Protecting our oceans starts with just one small change


48 Days of Blue

Related Articles

We all know you celebrated Earth Day in April, but have you marked your calendar on June 8 for World Oceans Day, which celebrates and honors the world’s oceans? 

In honor of World Oceans Day, the Baltimore-based National Aquarium is asking you to celebrate by joining its 48 Days of Blue campaign, which challenges participants to make small changes in their daily lives that can benefit the health of our oceans and our planet.

“Everything we do on-land has a downstream effect,” said Eric Schwaab, National Aquarium chief conservation officer. “By participating in our 48 Days of Blue challenge, we hope people begin to realize how simple it can be to improve and preserve our amazing blue planet for generations to come.” 

The 48 Days of Blue challenge, which began on Earth Day, ends on World Oceans Day (June 8), but we encourage you to continue these challenges well after the campaign is over.

After you sign up here, the aquarium will email you one small challenge to complete each day. Challenges include joining a local cleanup, shortening your shower by two minutes and skipping the straw in your drink. You can share your experiences and ask questions on social media by using #48DaysOfBlue.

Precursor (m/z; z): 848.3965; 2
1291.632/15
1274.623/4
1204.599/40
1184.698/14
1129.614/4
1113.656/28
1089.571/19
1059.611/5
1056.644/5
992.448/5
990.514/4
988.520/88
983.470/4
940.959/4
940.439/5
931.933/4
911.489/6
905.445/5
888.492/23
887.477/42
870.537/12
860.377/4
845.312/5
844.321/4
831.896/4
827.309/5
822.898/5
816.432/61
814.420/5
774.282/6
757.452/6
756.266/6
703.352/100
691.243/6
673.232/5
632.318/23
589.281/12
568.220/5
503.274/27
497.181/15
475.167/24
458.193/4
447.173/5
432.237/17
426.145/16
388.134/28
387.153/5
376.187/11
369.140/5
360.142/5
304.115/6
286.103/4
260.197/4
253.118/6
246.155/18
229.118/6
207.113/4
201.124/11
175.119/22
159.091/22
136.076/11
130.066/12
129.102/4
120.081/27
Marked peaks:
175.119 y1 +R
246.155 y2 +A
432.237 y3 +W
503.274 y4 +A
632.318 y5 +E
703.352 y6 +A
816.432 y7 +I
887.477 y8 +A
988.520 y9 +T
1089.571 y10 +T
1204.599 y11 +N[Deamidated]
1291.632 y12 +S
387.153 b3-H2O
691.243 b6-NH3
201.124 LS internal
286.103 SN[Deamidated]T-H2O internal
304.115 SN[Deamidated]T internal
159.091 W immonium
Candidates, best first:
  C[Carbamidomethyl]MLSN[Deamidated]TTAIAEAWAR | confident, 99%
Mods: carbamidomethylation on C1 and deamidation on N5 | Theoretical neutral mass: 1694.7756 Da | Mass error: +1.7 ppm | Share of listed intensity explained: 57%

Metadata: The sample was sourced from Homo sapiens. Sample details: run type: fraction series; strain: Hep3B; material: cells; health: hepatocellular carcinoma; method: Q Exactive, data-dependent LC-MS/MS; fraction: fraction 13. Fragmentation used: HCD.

If you’re not convinced it’s worth your energy, check out these facts:

  • Approximately 500 million plastic straws are used and disposed of in the U.S. every day. That’s enough to fill 127 school buses.
  • Americans use an estimated 100 billion plastic bags each year. Floating in the ocean, these bags are often mistaken for jellyfish by unassuming sea turtles and other marine species.
  • Transportation accounts for one-fourth of all greenhouse gas emissions in the United States every year. An average passenger vehicle emits 5.1 metric tons of CO2 per year.
  • Only 2.5% of our planet’s water is freshwater, while a staggering 97.5 percent is saltwater.
  • A bathroom faucet runs at approximately two gallons of water per minute.
  • It takes an estimated 1,850 gallons of water to produce a pound of beef.